No one was surprised when Steph Curry was announced as the league MVP.
Steph had a recording-breaking season while leading his Golden State Warriors to one of their own, but he made history one more time when he became the first player to win the MVP award unanimously. There were 131 people voting and all of them voted for Chef Curry in first place. A clean sweep.
Not everyone was singing Steph’s praises, though. Indeed, Oscar Robertson and LeBron James have both doubted Curry's award. Tracy McGrady’s comments about Steph becoming the first unanimous MVP, however, are perhaps the most intriguing.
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While on ESPN’s The Jump, T-Mac said this, via Sports Illustrated’s Kenny Ducey:
"For him to get this unanimously, it just tells you how watered down our league is," he explained.
"When you think of MJ, Shaq. I mean, those guys really played against top-notch competition. More superstars, I think, on more teams, than it is in our league today. But it's well deserved. He had a hell of a season."
Steph had a great season but not even Kareem Abdul-Jabbar, Michael Jordan or Magic Johnson ever won the Most Valuable Player award unanimously and few would suggest that Curry is better than them.
So, does T-Mac have a point? Let’s break his statement down into two parts: “more superstars” and “on more teams”. I warn you, there are a whole lot of numbers coming up.
No one is doubting that Michael Jordan and Shaquille O’Neal played against stellar opposition. To show just how good the league was during their playing days, let’s look at their best seasons.
For Michael Jordan, let’s use the star-studded 1987-88 season, in which he led the league in scoring and steals as Curry did this year, and the 1995-96 season, in which the Bulls set their famous 72-10 record, as well as the 1999-2000 monster season for Shaq.
Using the rankings given by ESPN, we can break down just how good the league was during those seasons.
In the 1987-88 campaign, the NBA had 20 players now in ESPN’s positional top 10s as well as 10 and five in the top 25 and 10 of all time, respectively.
The 1995-96 season was seemingly weaker. While there were still 10 players in the top 25 of all time, there were only four in the top 10 and 14 in the positional top 10s.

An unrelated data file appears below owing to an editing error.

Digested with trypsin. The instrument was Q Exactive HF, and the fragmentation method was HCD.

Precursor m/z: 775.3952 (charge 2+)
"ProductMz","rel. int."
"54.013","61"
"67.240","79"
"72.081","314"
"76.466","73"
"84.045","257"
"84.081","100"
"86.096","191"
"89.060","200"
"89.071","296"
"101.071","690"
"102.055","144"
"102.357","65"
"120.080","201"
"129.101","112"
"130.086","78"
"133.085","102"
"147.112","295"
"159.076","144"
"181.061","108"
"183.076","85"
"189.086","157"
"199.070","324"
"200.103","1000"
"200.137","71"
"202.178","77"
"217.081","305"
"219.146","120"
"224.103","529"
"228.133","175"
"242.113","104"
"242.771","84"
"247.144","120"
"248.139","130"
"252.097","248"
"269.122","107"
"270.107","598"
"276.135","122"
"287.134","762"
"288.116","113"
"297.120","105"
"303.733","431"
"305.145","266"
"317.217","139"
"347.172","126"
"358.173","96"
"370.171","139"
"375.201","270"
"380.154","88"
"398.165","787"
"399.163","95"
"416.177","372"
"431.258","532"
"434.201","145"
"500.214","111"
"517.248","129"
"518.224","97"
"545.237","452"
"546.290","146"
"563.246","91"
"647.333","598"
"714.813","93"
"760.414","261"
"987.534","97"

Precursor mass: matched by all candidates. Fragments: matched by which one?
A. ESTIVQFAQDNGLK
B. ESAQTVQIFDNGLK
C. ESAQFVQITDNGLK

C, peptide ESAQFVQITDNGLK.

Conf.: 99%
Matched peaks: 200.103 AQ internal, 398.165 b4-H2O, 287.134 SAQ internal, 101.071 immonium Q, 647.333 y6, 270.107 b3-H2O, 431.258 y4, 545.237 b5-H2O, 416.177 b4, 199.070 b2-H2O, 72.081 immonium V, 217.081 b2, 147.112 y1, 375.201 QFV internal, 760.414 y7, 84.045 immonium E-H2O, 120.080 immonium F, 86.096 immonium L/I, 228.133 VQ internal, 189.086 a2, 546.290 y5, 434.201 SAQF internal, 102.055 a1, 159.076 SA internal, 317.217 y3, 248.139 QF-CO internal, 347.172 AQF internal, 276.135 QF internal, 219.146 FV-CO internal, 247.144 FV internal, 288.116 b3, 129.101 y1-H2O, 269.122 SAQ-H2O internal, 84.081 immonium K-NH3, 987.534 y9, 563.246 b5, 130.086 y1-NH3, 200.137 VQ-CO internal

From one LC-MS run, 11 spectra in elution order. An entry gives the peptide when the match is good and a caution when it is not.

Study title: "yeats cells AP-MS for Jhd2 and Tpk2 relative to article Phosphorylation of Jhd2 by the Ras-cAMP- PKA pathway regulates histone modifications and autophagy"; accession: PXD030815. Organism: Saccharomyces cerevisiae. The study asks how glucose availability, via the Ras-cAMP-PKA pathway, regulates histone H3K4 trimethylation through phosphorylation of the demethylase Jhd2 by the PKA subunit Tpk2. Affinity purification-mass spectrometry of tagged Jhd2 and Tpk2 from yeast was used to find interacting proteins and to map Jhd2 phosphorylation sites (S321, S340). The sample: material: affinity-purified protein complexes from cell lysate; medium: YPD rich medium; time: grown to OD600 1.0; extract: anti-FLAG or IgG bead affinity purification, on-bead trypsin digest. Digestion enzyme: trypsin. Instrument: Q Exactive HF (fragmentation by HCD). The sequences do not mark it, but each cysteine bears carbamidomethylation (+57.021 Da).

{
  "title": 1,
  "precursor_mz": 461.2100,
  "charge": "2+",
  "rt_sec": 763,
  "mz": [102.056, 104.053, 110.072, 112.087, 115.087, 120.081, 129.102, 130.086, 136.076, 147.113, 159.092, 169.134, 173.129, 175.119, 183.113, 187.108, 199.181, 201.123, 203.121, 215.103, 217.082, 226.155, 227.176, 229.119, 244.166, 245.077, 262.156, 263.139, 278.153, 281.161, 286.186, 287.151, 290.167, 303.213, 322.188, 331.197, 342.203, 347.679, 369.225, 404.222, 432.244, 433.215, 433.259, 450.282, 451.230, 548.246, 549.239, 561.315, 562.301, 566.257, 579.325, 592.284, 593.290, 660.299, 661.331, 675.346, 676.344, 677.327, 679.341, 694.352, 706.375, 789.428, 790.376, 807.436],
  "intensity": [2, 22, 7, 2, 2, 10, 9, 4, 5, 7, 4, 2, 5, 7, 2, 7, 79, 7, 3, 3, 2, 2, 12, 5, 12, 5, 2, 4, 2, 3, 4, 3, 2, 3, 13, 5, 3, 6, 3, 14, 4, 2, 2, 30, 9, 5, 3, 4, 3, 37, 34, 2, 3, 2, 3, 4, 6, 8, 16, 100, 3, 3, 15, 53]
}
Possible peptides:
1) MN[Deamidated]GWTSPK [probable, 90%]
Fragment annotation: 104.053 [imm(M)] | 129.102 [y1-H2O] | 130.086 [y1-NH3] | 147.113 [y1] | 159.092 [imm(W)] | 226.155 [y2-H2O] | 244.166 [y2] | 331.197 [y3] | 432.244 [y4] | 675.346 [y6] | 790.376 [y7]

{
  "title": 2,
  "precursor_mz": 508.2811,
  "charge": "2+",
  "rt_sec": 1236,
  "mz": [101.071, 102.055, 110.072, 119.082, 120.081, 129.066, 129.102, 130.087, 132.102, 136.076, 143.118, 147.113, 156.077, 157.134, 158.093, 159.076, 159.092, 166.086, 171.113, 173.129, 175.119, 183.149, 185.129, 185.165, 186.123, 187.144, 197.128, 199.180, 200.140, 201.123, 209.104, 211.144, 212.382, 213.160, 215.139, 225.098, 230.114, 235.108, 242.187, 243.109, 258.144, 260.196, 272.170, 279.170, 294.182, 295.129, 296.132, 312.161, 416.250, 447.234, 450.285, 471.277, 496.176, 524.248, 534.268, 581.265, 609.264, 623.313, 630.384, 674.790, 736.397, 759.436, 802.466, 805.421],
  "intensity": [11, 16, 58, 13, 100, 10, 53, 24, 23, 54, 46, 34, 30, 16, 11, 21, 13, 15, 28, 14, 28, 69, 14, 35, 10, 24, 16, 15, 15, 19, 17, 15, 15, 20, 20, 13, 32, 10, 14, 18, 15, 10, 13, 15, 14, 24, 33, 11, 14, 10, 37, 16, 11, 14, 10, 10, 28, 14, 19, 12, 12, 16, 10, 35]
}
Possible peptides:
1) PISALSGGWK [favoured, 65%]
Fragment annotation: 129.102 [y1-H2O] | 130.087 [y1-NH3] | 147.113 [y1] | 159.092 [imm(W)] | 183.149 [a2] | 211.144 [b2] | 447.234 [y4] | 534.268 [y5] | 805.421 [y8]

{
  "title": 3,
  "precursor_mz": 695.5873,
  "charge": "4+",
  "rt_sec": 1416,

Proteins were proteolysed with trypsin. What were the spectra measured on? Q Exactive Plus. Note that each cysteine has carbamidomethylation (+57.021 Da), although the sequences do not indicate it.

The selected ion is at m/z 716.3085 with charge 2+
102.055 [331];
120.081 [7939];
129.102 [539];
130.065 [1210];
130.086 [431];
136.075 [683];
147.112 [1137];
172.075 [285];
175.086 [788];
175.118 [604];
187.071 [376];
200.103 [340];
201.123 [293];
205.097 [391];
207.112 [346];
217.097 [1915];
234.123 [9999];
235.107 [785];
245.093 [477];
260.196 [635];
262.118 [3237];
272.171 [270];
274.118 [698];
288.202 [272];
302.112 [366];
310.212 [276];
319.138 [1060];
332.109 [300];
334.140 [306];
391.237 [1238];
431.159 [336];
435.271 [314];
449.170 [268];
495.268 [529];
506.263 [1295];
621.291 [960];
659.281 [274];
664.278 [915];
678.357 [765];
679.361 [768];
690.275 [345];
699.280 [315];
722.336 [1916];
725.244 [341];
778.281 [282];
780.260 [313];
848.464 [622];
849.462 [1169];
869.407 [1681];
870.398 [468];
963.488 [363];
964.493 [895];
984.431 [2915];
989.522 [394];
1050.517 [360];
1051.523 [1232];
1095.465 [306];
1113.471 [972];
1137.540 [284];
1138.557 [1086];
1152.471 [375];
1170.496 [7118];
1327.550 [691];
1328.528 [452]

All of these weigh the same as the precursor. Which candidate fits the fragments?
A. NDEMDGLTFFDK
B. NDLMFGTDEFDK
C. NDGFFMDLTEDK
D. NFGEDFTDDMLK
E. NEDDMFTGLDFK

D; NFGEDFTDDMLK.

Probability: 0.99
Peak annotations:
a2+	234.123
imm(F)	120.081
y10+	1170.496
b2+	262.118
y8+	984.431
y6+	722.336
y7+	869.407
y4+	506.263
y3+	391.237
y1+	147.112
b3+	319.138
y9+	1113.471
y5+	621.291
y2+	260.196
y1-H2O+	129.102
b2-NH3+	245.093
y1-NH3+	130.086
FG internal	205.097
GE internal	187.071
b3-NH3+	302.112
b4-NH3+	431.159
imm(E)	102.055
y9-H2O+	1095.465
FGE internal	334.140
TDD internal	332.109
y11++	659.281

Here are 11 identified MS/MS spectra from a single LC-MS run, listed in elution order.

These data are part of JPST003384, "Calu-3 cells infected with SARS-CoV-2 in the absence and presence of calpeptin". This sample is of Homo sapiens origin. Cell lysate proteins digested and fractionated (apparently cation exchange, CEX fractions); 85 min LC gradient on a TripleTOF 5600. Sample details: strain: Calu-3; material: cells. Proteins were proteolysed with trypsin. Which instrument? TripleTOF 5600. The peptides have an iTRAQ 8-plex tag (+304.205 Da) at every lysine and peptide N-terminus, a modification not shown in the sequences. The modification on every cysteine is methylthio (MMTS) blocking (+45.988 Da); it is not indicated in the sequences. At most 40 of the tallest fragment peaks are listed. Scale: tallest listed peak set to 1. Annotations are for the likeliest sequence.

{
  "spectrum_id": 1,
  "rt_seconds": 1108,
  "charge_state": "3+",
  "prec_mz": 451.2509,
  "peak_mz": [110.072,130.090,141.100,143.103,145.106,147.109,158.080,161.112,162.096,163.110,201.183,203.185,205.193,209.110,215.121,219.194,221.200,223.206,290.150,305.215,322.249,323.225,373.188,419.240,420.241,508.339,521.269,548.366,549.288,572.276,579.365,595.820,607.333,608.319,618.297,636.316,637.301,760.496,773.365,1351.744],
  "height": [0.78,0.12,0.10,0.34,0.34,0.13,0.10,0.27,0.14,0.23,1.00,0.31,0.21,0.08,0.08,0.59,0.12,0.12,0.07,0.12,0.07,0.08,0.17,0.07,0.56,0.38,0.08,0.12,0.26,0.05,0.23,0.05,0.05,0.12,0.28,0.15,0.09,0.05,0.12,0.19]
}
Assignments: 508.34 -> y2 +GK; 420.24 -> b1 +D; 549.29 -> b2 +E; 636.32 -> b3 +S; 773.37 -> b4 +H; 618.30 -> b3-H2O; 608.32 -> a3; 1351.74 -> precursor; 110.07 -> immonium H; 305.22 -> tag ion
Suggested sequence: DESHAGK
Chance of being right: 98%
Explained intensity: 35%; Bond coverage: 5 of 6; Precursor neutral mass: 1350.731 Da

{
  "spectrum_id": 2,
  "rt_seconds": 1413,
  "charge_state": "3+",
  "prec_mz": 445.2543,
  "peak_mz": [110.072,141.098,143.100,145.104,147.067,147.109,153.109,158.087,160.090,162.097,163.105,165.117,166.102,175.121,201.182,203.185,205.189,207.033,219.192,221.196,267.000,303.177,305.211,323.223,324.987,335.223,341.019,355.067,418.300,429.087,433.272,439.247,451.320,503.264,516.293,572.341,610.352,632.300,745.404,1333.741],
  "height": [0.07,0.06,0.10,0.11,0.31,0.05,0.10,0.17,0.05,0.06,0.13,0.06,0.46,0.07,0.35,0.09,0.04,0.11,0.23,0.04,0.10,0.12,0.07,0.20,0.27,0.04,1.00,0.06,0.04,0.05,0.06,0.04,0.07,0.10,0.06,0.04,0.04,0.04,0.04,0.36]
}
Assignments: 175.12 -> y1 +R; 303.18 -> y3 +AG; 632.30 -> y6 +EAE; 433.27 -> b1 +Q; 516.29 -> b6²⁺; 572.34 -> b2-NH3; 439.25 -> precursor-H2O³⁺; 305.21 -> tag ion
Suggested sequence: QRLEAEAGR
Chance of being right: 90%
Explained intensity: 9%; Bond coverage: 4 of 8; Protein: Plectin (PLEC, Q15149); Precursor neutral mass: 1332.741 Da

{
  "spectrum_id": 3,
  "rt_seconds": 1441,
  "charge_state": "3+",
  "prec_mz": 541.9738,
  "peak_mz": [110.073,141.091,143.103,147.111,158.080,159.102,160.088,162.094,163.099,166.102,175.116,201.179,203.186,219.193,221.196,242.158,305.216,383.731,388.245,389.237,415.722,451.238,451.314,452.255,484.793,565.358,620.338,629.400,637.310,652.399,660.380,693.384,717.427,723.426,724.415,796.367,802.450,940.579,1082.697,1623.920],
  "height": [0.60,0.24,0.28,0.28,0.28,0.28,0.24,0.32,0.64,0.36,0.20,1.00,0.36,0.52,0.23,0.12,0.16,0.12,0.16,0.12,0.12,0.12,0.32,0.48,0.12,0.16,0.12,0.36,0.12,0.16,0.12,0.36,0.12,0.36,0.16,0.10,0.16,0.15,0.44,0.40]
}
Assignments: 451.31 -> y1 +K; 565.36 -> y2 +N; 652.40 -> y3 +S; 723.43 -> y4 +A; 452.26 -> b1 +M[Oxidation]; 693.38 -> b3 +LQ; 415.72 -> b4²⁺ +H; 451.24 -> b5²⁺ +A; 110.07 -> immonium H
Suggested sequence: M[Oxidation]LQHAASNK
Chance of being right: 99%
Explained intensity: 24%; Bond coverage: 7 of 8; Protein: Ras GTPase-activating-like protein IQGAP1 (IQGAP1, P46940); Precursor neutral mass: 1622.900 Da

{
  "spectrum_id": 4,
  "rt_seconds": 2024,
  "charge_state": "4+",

The years 1999-2000 had only three players in the all-time top 10 and 16 in the positional top 10s, but it did have 11 in the top 25. Clearly, these seasons were amazing. To have half of the 10 best players of all time or even of the top 25 is pretty mind-blowing.
The problem is that Curry’s year, 2015-16, is hardly comparable using this method. Plenty of players included in the numbers above earned their places in these rankings after the selected season, whereas that is impossible for Curry’s year.
Still, this campaign has impressive numbers considering. There are 10 players in the positional top 10s in addition to seven in the top 25 and two in the all-time top 10. If this was done in the future, those numbers would undoubtedly be higher so maybe the leagues of Jordan and Shaq did not have more superstars than today’s NBA? It is hard to judge.
It is even harder to judge quality. Were the elite players of these seasons better than today’s elite?
Magic, Larry Bird and Kareem Abdul-Jabbar are but a few of the names that played in Jordan’s historic seasons under review, especially the 1987-88 campaign.
Shaq had to contend with legends like Garnett, Duncan and Allen Iverson, but, to be fair, Curry has had to beat LeBron, Durant, and Westbrook - some of the best all-around players since the Big O. As I said, there is no easy answer.
At first, this seemed fair, especially for someone who has grown up after these historic seasons. The emphasis on the ‘big three’ suggests the superstars of today are focussed on a few teams but that’s wrong.